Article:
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Tomas F. Domingues, Joseph A. Berry, Luiz A. Martinelli, Jean P. H. B. Ometto, and James R. Ehleringer

1. Introduction The Amazon rain forest has been recognized as a major component of the global energy budget and the cycling of carbon, nutrients, and water ( Dickinson 1989 ; Lean and Warrilow 1989 ; Shukla et al. 1990 ; Malhi and Grace 2000 ; Cramer et al. 2004 ). An emerging consensus points to the Amazonian rain forest as a dynamic ecosystem changing in response to today’s global changes ( Phillips et al. 2004 ). Because of the global significance of this biome, it is important to answer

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Michael Keller, Ruth Varner, Jadson D. Dias, Hudson Silva, Patrick Crill, Raimundo Cosme de Oliveira Jr., and Gregory P. Asner

the carbon balance of logging at the Tapajos National Forest using field measurements of damage and simple models of decay, regrowth, and off-site carbon loss to predict carbon budgets following logging ( Keller et al. 2004b ). To account for regrowth following logging, we integrated fluxes over 30 yr assuming single harvesting entries, a new harvested area each year, and simulated regrowth following logging. For a 30-yr integration under RIL management we predicted a loss of 1500 kg CO 2 ha −1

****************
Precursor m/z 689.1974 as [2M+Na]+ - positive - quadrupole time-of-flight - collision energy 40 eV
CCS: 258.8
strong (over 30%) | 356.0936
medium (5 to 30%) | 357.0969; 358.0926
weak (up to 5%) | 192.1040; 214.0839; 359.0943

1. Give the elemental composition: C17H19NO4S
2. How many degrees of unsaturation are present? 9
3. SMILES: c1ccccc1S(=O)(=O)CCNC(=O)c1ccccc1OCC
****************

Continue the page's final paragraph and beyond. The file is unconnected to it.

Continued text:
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Lydia P. Olander, Mercedes M. Bustamante, Gregory P. Asner, Everaldo Telles, Zayra Prado, and Plínio B. Camargo

along the east side of the Tapajós River at 02°50′S latitude, 55°00′W longitude. The TNF is underlaid by old alternating sand and clay lacustrine sediments with the water table located 60–140 m below the surface ( Williams et al. 2002 ). The logging area varies between 150–200 m ASL and is minimally bisected by drainages. The soils are 70% clay dominated (ultisols and oxisols) and 30% sand dominated (ultisols; Silver et al. 2000 ). Mean annual temperature is 25°C and rainfall averages 2000 mm yr −1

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